As Byron fled England, Henry Colburn published Glenarvon as an anonymously-written novel.  Lamb’s Glenarvon, like Byron-impregnated Clare Claremont, overtook the self-exiled poet in Switzerland, and squarely struck its mark at Coppet.  The force of the impact concussed through Byron and, with a little prodding, set Polidori to writing.  Still merchandised as a glimpse into scandal-ridden Regency society, Glenarvon has been pounded into a one-dimensional work.  Much of the novel’s worth may drown in prolixity, complexity, redundancy, but the roman à clef aspect has obscured richer elements demonstrably perceived and exploited by Polidori.  Since The Vampyre is the foundation on which has been constructed an extensive class of fiction, inevitably termed Gothic, impacting many media, Glenarvon retains a larger interest than it has habitually been afforded, and an ignored aesthetic truth.  Its closer review may afford purchase of passage to Greece.

To aid Glenarvon’s readers, tablatures were elaborated to enable instant conversion from the fictive to the biographic.  Arming readers with such keys orients them towards a single comprehension: Glenarvon amounts to a portrait gallery of its author’s extended family, acquaintances, and lover (Byron) via caricatures rendered for revenge.  Perhaps getting the code right is capital — surely that must have preoccupied Byron — but, just as surely, it depends on why one is reading: Polidori, who — like contemporary readers — was no intimate of Melbourne House society, appears to have focused more on the novel’s symbolic discourse and poetic framework than on its plotted actions transposed towards life.  If Glenarvon is to be judged first and foremost for what it is, a novel, fictional elements must be assigned some measure of importance.  The text reveals aspects that speak to the construction of a modern grotesque: tragic form and caricatural, ultimately satiric contents are disjunctive.  Polidori extracted five elements from the rambling confines of Glenarvon and incorporated them into The Vampyre: 1) reflexive, autobiographical references; 2) a doubling strategy; 3) a Celtic-inspired poetics; 4) a Dionysian theme; 5) an appealing, resonant name for his malefic aristocrat.

In that the autobiographic informs and interacts with the fictive in generating narrative, Glenarvon is distinctly modern.  Several mementoes, torn from a painful reality — Lamb’s shattered affair with Byron —, fragmented into jagged shards, were exported to the plane of fiction and implanted into Glenarvon’s soft tissue.  For instance, Lamb has pasted into the novel a cruel letter signed by Glenarvon (Byron, by the roman à clef cipher-code) but dictated by Lady Mandeville (Oxford), the novel reproducing a note in Byron’s hand verbatim.  In an inversion of Lady Lamb’s last encounter with the breathing, flesh and blood Byron, ‘Glenarvon’, appearing at a costume party as a black monk, meets heroine ‘Calantha’ for the first time.  Byron had appeared as a black-cowled monk at an affair given 1 July 1814 on the occasion of the signing of the Franco-British peace treaty, the Schedoni-like robes being a costume of predilection (Byron habited his coterie as black monks when he inherited his title and took possession of Newstead Abbey).  Caroline, known to go about cross-dressed in the guise of a Biondetta-like page boy, attended as true to character as Byron.  Lamb’s fiction exports the entire theatrical gathering to Ireland, where Glenarvon’s monk unveils in rhyme Calantha’s faltering fortune, sad and friendless end; he further appears in Calantha’s dreams.  This collage effect, this playful, jumbled dream construction is something Polidori appreciated and a strategy he would employ in The Vampyre and his lengthier Ernestus Brechtold…..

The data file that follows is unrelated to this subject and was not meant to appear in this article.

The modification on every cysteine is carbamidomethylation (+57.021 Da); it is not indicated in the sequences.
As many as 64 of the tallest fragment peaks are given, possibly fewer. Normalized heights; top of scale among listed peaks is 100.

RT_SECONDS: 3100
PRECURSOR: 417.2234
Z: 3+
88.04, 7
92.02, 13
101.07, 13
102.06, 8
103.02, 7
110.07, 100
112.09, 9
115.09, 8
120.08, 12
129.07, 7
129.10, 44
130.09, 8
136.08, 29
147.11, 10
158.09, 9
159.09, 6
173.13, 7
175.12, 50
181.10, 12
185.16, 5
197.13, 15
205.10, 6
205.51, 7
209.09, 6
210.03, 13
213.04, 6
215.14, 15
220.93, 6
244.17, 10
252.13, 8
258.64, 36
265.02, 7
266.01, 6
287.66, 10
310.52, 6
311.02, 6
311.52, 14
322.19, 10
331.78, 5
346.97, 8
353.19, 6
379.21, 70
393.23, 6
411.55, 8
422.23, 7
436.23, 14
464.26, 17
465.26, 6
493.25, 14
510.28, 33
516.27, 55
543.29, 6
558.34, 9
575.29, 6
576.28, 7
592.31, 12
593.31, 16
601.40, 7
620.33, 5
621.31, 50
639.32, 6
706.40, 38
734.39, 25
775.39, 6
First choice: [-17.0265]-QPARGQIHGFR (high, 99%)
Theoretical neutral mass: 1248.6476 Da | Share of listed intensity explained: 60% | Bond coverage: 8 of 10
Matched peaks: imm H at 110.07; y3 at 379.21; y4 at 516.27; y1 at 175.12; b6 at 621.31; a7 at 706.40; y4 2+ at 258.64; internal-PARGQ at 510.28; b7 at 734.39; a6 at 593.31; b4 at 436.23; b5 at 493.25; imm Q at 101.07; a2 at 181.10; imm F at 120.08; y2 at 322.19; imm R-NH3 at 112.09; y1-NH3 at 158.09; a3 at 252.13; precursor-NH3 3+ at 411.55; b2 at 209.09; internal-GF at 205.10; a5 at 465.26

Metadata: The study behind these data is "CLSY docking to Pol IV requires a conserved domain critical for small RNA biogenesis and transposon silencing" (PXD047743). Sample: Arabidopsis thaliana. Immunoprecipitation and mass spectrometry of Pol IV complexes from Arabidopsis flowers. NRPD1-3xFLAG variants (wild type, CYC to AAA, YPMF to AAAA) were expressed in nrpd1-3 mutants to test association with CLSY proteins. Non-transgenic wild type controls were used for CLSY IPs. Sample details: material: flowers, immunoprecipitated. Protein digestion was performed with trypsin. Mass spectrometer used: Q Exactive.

Lamb had read John Ford’s plays, appropriating her heroine’s name ‘Calantha’, signifying ‘Flower of Beauty’, from him (to represent herself).  In Ford’s incest-drenched ‘The Broken Heart’, Calantha, only child of the king of Sparta, is betrothed to one paternal cousin before another appears as a more noble though less well-loved suitor.  The appropriately stoic Calantha becomes virgin queen who weds, as she dies, both cousins simultaneously, one in life to minister her temporal realms, the other in death to rule her soul, where this groom already awaits her, his mutilated body present at a scene which combines royal coronation, wedding, and funeral.  Ford’s ‘Heart’ breaks the material from the spiritual.  Lamb appropriates its pieces and uses them to emblazon her work, subtitled The fatal passion.  The inheritance motive and the matrimonial interests of paternal aunts in their nieces in view of their sons, all present in ‘The Broken Heart’, provide Lamb a pattern for much of her Tome I.  The rationale for choosing this model seems clear; despite its use of doubles, disguises and comically romantic situations, ‘The Broken Heart’ is a revenge-tragedy.

Glenarvon appeared in “three small, richly gilt volumes, with … a Love contemplating a burning heart” (Jenkins 100).  The set forms a clearly articulated narrative triptych, each discrete book treating different phases of the developing action, emphasising separate themes, bestowing a different name on its many-named antagonist: Vivani, Glenarvon, Ruthven.